[34] Our analysis suggests that dry soil conditions during the growing season had a significant effect on the C balance. While Re was controlled by temperature, soil moisture strongly influenced its response to temperature. Soil respiration (Rs) measurements during 2003–2006 at DF49 suggested that more than 60% of Re is due to Rs [Jassal et al., 2007]. Mean Rs during May 2002 to December 2002 was found to be higher at HDF88 than that at DF49 and HDF00 [Humphreys et al., 2006]. The drying of the soil causes a large reduction in both heterotrophic respiration and autotrophic respiration [Jassal et al., 2008a]. Because of the large contribution of Rs, the decrease in Re could be largely due to the reduction in Rs. As shown in Figures 8, 9, and 10, HDF88 responded more to dry conditions than the other two sites. In a recent study using 2005–2006 soil chamber and EC measurement at HDF88, Jassal et al. [2008a] concluded that in extremely dry conditions, Rs is more influenced by θ than Ts. Figure 10 suggests that higher θ during the growing season has a strong effect on both Pg and Re at all sites. The slightly higher response of Re than Pg resulted in a decrease in annual FNEP during the very wet year 2004 and an increase in annual FNEP during the dry years 1998 and 2006 at DF49. This is similar to the earlier report by Krishnan et al. [2008] for the SOBS forest in Saskatchewan. Direct evidence of an increase in FNEP with increasing rainfall during the growing season is reported mainly for grass ecosystems [Flanagan et al., 2002; Ma et al., 2007]. We found that the increase in θ during the growing season is more likely to decrease FNEP at DF49 due to the greater response of Re than Pg to θ, although it was found to be insignificant.

[35] Dry conditions reduce long-term photosynthetic rates as soil water becomes depleted in the root zone [Goulden et al., 1996; Reichstein et al., 2002; Griffis et al., 2004]. The reduction in Pg could occur due to direct effects of soil water stress on carboxylation [Warren et al., 2003] or the decrease in stomatal conductance associated with soil water stress and high values of D [Farquhar and Sharkey, 1982; Baldocchi, 1997; Anthoni et al., 2002; Reichstein et al., 2002; Krishnan et al., 2006, 2008]. Because of the developed root system in mature stands, Pg can be maintained due to the available water deep in the root zone whereas it appears that the impact of a shallower root zone on Pg in the younger stands result in a greater reduction in FNEP (Figure 8 for 2004).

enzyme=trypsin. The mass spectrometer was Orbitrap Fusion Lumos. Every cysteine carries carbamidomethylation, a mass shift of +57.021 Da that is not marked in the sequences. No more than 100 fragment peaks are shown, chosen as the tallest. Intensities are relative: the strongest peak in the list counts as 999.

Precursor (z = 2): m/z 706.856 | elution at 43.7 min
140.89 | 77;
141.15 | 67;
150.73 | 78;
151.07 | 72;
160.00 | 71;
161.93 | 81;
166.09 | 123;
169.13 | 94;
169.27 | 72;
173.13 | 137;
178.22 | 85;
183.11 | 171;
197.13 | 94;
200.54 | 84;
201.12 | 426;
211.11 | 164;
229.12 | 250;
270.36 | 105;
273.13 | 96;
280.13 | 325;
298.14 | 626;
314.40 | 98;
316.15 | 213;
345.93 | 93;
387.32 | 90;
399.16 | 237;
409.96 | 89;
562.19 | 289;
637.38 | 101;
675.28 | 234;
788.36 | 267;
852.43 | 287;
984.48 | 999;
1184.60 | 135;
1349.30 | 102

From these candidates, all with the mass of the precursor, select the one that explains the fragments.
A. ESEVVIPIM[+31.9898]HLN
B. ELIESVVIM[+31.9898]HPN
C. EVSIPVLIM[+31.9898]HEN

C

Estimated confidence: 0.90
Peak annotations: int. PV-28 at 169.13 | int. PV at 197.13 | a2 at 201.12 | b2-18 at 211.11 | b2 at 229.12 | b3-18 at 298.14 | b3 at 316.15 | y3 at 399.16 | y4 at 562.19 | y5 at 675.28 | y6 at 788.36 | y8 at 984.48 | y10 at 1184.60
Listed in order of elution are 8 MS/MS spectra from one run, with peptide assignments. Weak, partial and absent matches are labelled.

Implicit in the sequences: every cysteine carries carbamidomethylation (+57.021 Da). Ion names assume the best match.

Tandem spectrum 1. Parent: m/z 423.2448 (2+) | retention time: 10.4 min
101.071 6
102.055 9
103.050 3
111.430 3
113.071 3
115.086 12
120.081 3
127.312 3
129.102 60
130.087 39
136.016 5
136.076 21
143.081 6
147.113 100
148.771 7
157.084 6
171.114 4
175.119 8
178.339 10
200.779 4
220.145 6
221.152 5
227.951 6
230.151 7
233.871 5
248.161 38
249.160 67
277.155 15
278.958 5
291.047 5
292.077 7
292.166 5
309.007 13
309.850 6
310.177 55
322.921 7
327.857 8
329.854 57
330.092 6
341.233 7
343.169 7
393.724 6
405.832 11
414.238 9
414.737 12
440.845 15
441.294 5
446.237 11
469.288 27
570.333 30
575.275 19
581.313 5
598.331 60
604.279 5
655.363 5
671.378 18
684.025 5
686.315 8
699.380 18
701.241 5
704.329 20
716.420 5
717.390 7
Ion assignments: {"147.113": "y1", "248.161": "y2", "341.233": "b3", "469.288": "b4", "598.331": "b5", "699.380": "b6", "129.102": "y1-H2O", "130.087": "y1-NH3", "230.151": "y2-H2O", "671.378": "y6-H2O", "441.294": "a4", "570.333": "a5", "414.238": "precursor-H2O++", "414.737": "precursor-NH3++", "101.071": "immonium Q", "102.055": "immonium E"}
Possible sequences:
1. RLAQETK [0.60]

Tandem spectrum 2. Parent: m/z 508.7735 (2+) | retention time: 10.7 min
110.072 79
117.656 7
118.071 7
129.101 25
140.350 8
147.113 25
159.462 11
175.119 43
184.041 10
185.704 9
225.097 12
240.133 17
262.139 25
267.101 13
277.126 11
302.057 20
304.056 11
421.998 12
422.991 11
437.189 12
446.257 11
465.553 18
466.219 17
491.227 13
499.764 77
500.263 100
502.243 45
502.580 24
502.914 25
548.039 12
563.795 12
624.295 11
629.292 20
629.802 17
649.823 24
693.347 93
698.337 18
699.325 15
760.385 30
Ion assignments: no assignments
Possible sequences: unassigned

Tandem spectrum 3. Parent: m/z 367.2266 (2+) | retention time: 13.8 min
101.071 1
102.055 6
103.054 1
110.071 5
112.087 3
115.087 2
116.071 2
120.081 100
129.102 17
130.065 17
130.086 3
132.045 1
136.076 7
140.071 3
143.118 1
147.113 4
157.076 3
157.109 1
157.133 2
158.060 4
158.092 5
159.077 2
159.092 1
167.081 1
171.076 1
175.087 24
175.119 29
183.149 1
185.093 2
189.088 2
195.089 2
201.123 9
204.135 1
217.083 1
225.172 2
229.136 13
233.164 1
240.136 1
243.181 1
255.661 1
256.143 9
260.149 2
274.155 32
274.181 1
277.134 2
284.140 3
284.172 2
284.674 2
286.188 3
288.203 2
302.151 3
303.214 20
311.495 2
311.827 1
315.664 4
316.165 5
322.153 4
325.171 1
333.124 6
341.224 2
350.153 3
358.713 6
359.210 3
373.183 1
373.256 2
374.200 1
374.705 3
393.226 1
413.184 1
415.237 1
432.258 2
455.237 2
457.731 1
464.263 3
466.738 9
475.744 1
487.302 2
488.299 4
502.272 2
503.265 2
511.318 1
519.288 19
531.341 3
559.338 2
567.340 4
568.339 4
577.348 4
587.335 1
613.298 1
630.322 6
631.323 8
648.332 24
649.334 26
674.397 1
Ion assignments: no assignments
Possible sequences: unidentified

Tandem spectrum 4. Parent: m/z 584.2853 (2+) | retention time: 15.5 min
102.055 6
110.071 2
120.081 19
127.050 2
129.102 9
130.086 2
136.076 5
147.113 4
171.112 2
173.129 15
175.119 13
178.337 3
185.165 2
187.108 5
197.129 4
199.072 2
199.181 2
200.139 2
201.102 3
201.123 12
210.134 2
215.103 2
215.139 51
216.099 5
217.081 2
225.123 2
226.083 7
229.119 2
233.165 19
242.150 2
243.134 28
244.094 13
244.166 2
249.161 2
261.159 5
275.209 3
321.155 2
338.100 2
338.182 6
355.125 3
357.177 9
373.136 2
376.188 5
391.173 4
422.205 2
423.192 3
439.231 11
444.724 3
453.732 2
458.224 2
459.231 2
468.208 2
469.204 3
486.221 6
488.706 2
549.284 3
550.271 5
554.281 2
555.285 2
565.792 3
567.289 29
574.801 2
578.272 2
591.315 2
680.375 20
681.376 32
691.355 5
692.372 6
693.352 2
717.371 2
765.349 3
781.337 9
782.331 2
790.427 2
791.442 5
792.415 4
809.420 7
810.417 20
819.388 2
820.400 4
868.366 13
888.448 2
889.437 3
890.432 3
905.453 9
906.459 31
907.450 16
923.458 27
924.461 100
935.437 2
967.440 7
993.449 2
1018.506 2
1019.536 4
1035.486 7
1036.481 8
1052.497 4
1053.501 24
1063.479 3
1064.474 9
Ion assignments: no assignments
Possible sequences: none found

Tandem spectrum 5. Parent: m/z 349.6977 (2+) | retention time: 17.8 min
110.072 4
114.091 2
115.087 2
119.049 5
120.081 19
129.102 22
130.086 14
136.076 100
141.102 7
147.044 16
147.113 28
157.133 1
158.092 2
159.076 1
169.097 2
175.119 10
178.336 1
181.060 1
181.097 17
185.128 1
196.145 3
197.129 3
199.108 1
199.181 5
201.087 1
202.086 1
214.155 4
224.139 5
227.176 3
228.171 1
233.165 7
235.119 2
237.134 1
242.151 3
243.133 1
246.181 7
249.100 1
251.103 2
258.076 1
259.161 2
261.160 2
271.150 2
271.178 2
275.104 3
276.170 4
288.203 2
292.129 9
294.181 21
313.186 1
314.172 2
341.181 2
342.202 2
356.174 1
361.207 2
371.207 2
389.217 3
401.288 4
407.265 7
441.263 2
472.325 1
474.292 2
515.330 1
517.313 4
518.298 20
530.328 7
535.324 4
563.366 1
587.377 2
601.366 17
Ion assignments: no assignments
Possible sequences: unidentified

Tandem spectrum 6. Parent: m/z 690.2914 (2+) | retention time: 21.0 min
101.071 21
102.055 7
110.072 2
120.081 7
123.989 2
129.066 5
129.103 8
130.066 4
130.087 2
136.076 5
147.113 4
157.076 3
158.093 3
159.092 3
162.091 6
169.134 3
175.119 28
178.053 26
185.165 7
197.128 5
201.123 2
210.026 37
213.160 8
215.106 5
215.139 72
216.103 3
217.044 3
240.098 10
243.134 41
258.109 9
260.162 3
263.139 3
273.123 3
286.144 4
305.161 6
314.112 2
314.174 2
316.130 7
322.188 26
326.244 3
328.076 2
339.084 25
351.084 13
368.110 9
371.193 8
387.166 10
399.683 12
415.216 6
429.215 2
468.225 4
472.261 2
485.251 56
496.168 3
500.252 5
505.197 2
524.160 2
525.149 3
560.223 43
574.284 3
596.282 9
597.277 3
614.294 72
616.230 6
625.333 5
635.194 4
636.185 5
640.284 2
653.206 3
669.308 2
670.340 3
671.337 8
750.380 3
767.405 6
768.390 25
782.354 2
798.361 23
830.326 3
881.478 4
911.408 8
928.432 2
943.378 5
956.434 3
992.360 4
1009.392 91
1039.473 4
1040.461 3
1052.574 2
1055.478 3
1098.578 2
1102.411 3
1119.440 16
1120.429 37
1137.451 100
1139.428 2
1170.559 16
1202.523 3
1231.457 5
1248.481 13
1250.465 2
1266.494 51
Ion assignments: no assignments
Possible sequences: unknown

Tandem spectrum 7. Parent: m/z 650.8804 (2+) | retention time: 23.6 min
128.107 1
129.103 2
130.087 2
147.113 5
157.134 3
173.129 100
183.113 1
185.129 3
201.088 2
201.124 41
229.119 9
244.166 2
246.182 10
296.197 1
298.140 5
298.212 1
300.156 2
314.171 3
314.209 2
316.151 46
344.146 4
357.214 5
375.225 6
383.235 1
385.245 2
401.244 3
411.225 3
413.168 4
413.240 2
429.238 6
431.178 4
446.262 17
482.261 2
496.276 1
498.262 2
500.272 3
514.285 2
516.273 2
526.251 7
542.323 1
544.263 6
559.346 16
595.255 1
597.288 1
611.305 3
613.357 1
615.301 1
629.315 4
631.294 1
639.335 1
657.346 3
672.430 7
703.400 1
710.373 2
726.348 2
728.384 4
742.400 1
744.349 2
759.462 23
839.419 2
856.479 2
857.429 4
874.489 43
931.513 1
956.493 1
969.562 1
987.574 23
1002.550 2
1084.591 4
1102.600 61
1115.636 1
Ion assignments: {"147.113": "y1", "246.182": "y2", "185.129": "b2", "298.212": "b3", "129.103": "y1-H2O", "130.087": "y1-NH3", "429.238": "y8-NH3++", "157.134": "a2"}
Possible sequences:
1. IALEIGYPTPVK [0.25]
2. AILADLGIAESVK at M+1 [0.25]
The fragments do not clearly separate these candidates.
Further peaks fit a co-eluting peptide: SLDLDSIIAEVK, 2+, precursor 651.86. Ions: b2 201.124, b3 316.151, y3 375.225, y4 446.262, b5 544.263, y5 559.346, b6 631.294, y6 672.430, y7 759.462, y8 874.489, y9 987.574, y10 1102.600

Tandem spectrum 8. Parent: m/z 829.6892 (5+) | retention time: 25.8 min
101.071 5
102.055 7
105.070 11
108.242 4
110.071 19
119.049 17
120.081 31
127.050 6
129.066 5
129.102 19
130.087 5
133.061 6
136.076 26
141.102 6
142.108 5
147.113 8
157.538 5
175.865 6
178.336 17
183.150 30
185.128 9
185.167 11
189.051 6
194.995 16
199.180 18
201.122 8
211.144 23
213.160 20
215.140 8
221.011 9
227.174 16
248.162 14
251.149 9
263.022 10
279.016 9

[36] Future climate projections forecast greater variability in precipitation and higher frequency of drought events in the mid and high latitudes [IPCC, 2007]. Earlier reports on drought effects focused on localized short-term and moderate drought [Law et al., 2001; Reichstein et al., 2002; Rambal et al., 2003; Ciais et al., 2005; Goulden et al., 1996; Baldocchi, 1997; Goldstein et al., 2000; Barford et al., 2001; Anthoni et al., 2002; Gu et al., 2006]. Recent reports are on regional-scale and long-term drought, e.g., the 2003 drought in Europe [Ciais et al., 2005; Granier et al., 2007; Reichstein et al., 2007] and the drought in Western North America in 2001–2003, which affected the southern boreal forest [Barr et al., 2007; Krishnan et al., 2006; Kljun et al., 2006]. All these studies suggested strong effects on the ecosystem C balance. Dry summers like those in 1998 and 2006, decreased Re more than Pg resulting in an enhancement in FNEP in mature sites similar to that observed in the first year of drought in 2001 at the SOA forest [Barr et al., 2007; Krishnan et al., 2006; Kljun et al., 2006]. Drought early in the growing season or in spring or during canopy development can more strongly affect Pg than Re resulting in a decreased annual FNEP as reported by Noormets et al. [2007] for a 50-year-old mixed-oak woodland in northern Ohio, USA and by Krishnan et al. [2006] for the third year of drought at the SOA forest. This effect will likely be greater for younger stands than mature stands as seen here at HDF88 and HDF00 in 2004.